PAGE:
The Deliberate Agrarian
Is Back!

Dateline: 26 February 2018



After a long absence, I have returned to blogging as The Deliberate Agrarian

But I am now at a new blog site. Here is a link...  The Deliberate Agrarian 2.0

I invite you to come join me for this new blogging adventure.

Herrick Kimball




2017 Update

Dateline: 17 May 2017



"The Deliberate Agrarian" has undergone yet another transformation. I have gone from blogging here, to blogging at my new Upland blog, to now video blogging! 

My new video blog is titled, This Agrarian Life. I invite you to join me in this new journey. You can read all about it at THIS LINK.



Upland...
Blogging After
The Deliberate Agrarian

Dateline: 11 August 2016



Dear Friends,

After 11 years of blogging here,
I have moved to Upland
Please visit when you can.

Herrick Kimball





The Agrarian Writings
Of O.E. Baker
(series links)

Dateline: 10 August 2016




Before closing down this blog I want to make sure I compile this list of essays on the agrarian writings of O.E. Baker. If you have an interest in agrarian thought, this man's writings will resonate with you...








A Whizbang Poem

Original Dateline: 23 June 2006
Repost Dateline: 10 August 2016

My son, James, looking way too enthusiastic
about plucking chickens (back in 2006).

Earlier this month, fellow Central New Yorker Mike Miller contacted me by e-mail to see if his 11-year-old daughter, Clara, could interview me for a school science project on inventors. The Miller family raises and processes their own polutry with a homemade Whizbang plucker which, as many of you know already, I developed and published plans for. 

I did not actually invent the plucker. I took the mechanical concept employed by expensive commercial plucking machines and figured out how to make an inexpensive homemade version using common materials and basic handyman skills. So I invented the Whizbang design. Anyway, I agreed and Clara e-mailed six questions which I promptly answered.

A few days ago, Clara wrote to thank me for answering the questions. She said: “I ended up getting 100% on my report and my teacher is a hard grader! Plus, I had to write a poem to go along with my report and I thought you might want to hear it.”

Well, I certainly did, and with the author’s permission, it’s my pleasure to share with you....



The Whizbang

by Clara V. Miller


We grab a chicken from the pot,

Toss it in while it’s still hot!

Spray some water and pull some levers,
Pretty soon there’re no more feathers!

So stop by our farm if you get a chance,
and you can see the chicken dance!

After you enjoy our chicken dinner,
you’ll say this plucker is a real winner!

So thank you Mr. Herrick Kimball
for making our plucking job so simple!



Thank you Clara Victoria Miller for such a thoughtful and delightful little poem!



Atrazine Anger
(A Christian-Agrarian Response)

Original Dateline: 26 April 2006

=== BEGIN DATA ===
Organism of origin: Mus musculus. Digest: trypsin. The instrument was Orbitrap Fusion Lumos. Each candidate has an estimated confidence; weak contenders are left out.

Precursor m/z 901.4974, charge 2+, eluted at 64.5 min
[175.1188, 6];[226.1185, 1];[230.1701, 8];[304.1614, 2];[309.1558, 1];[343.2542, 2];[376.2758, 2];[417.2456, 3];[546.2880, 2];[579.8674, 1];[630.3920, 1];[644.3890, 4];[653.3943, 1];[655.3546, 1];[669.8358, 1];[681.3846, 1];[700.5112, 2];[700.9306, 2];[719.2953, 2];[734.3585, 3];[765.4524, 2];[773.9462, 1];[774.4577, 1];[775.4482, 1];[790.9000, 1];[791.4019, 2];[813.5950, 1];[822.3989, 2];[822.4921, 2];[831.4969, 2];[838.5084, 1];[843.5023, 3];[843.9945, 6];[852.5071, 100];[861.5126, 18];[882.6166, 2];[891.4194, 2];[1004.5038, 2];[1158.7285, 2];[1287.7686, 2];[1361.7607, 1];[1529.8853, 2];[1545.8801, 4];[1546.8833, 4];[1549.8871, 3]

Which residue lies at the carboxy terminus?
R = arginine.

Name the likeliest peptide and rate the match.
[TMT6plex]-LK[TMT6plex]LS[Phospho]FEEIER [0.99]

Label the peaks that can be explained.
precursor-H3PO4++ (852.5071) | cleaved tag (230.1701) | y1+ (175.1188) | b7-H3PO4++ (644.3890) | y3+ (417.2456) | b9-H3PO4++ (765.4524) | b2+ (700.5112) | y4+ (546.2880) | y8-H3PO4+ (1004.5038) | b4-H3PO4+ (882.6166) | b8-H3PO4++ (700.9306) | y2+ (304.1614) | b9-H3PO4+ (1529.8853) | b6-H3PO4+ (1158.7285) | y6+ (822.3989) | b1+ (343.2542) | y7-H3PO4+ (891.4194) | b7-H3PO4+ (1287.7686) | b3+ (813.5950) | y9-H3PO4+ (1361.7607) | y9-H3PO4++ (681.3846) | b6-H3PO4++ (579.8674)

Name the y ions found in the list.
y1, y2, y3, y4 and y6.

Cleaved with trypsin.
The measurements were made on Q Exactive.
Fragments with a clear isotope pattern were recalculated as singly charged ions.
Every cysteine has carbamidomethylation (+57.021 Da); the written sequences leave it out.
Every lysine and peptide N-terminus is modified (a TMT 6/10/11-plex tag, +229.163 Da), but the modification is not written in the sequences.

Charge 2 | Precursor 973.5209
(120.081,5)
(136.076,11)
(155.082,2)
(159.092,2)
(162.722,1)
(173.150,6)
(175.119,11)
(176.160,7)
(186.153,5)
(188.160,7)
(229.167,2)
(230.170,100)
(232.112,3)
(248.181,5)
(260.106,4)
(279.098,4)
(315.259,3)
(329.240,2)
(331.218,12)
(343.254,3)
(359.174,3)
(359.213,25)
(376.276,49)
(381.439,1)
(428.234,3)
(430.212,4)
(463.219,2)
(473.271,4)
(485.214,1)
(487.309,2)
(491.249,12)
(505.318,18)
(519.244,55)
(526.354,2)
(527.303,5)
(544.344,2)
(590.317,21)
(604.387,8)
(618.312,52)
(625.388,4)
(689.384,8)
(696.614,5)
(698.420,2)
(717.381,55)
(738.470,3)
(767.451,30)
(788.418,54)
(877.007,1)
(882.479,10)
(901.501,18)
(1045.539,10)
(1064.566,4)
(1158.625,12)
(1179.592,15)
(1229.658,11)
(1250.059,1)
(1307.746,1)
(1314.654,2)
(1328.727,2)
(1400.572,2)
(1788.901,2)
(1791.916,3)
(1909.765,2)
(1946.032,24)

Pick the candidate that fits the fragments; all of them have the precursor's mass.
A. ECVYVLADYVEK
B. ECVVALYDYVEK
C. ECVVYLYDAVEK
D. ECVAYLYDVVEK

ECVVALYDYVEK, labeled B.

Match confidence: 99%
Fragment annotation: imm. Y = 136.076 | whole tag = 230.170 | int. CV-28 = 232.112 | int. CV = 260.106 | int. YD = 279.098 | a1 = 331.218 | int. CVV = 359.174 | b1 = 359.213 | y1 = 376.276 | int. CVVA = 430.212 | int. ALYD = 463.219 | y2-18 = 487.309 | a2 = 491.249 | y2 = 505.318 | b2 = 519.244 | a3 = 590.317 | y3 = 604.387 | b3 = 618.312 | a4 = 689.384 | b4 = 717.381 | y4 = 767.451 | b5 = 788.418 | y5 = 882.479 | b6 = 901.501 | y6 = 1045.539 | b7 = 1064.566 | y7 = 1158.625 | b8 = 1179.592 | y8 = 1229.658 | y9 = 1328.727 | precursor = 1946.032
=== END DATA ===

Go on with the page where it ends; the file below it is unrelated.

Repost Dateline: 7 August 2016



I heard on the radio a couple days ago that the European Union has recently banned the use of atrazine in E.U. countries. That got my attention.

The report stated that atrazine is the #1 selling herbicide in the world. 70 million pounds of the chemical killer are used by farmers in the U.S. each year. It is used primarily by corn growers to suppress weeds.

The E.U has banned atrazine because it recently came to light that the toxin has a significant “adverse biological effect.” What that means, in part, is that atrazine was found to destroy the reproductive ability of frogs. That understanding led to further research where it was found that atrazine causes breast and prostate cancer in mammals. Not coincidentally, people who work closely with the chemical have significantly higher rates of those cancers.

Atrazine runs off the fields, into streams and lakes, and finds its way into the drinking water supply. The acceptable U.S. drinking water standard for atrazine is 3 parts per billion. But new studies have found that as little as .1 part per billion (that is 1/30th of the standard) is enough to do harm. According to the news report, atrazine has been found in groundwater as far as 600 miles from where it was applied.

In light of the new findings, the Environmental Protection Agency here in the United States has NO intention of eliminating or even limiting the use of atrazine. Why would an agency of the government, charged with protecting the environment (which includes the people who live in the environment), NOT ban a widely-used synthetic poison that is making people sick?

I’ll tell you why. It’s because the EPA is a government bureaucracy, and like every government bureaucracy the EPA is subject to political influence. And the chemical companies have a lot of political influence because they rake in a whole lot of MONEY when American farmers slather 70 million pounds of atrazine over the earth each year. Atrazine is a cash cow. Safety is really beside the point. MONEY is what it’s all about. And keep in mind that we are discussing just one of many such chemicals.

Atrazine is yet another example of how corporate-industrialized agriculture is a sham and a failure. The monster proudly boasts that it “feeds the world” but, in the process, it poisons the environment, causes innocent people to suffer and, in many instances, kills them with impunity. Such lives are sacrificed on the altar of profit and success.

When technology kills innocent people as a “side effect” it is inherently wrong. I dare say it is evil. It is the result of sin and rebellion against God. He created the earth and all that is in it and when He was done He said, “It is good.” God made it good and sinful man destroys it. In the book of Romans, Paul says that creation longs to be set free from the bondage of sin. Creation longs to be set free from things like atrazine.